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PennPIRG Education Fund
PA Matters
Cathy Clark

The annual “Trouble in Toyland” report from the U.S. Public Interest Research Group shows there are still toxic toys on the shelves, despite improvements.   

PennPIRG program associate Alana Miller says when they started doing the report 26 years ago,   hazardous toys littered the shelves.  Every year, they find fewer and fewer that pose such hazards. 

However, Miller says there are still dangerous toys being sold, including ones  that violate lead limits, toys that pose choking hazards for small children, toys with unacceptable noise levels and toys with high levels of phthalates.  She adds choking on small parts, balls and balloon pieces continues to be the leading cause of children’s deaths from playing with toys.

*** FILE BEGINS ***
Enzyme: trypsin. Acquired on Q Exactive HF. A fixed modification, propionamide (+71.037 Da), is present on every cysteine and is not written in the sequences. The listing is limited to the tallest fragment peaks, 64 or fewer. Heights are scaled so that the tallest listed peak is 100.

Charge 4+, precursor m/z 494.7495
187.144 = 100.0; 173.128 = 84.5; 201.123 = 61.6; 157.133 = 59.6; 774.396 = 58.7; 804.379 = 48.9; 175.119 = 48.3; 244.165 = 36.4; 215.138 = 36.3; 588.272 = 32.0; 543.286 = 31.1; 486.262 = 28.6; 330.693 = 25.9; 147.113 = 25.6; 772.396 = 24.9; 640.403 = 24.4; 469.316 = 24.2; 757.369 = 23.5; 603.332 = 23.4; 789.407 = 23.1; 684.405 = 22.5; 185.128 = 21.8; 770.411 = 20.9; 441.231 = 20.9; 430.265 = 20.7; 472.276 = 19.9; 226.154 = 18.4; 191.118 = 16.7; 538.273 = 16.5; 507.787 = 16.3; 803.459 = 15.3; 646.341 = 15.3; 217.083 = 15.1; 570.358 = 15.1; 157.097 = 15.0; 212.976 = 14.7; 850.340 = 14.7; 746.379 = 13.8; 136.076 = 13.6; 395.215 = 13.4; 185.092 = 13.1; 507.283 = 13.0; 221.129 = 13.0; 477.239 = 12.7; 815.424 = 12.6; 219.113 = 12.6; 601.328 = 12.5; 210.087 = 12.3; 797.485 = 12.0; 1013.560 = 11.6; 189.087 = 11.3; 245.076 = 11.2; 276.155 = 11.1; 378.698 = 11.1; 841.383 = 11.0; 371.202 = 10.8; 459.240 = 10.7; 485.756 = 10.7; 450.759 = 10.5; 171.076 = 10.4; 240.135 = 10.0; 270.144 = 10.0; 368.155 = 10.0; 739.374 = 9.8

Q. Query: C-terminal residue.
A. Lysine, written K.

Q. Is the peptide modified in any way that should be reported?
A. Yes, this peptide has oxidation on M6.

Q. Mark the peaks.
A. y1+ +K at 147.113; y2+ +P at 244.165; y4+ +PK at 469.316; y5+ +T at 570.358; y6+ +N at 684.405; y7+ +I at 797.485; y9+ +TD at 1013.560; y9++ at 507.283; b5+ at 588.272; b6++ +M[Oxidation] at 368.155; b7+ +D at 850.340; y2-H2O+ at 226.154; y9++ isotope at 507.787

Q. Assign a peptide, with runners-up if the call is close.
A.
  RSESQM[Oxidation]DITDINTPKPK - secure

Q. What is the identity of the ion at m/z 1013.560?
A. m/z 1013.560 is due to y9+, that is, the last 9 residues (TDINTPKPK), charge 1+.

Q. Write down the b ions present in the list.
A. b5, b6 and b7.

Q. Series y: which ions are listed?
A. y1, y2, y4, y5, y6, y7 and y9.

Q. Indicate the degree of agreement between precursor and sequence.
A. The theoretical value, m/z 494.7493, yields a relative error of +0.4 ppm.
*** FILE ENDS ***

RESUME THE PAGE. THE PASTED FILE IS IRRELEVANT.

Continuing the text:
Miller says any toy that would fit inside an empty toilet paper roll is too small for a child under three.

Miller says they found a little toddler book with lead at levels of 720 parts per million, which is more than twice the current limit.  She adds it’s 10 times the limit recommended by the American Academy of Pediatrics.  She says because many parents wouldn’t even think to check the lead content of a book, that’s why it’s important to have oversight of regulations so kids aren’t getting sick from books. She says parents can find toy incident reports and recall notices at

You can get the full list of problems found during the annual “Trouble in Toyland” survey at You can also use the mobile site, to report unsafe toys or learn more about the report.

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